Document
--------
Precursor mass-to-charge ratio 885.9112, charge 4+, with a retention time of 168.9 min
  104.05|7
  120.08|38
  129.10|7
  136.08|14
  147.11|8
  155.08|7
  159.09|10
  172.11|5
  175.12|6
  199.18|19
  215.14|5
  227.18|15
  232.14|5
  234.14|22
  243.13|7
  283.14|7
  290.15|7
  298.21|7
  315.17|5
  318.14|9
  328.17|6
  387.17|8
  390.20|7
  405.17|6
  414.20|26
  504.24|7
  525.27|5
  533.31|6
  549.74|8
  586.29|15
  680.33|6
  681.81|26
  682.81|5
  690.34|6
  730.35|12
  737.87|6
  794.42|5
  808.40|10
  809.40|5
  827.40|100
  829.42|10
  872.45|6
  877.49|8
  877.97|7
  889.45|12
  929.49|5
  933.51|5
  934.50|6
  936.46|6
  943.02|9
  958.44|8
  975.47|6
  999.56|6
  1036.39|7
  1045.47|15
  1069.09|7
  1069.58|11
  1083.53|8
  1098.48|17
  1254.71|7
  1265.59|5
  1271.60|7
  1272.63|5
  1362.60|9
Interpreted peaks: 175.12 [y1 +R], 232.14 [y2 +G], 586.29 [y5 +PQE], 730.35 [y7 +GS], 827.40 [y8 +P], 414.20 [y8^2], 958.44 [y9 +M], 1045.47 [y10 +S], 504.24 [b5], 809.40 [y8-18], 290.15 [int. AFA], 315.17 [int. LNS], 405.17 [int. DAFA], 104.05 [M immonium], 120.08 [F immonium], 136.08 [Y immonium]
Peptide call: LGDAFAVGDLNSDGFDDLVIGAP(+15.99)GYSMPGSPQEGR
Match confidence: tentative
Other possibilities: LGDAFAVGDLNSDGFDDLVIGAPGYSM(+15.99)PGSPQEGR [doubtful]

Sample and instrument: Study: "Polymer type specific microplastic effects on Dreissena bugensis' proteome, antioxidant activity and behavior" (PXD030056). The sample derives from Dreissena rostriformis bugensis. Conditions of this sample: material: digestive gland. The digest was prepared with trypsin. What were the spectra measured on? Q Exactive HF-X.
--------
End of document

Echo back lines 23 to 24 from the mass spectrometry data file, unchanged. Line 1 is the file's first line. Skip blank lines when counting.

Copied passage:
  387.17|8
  390.20|7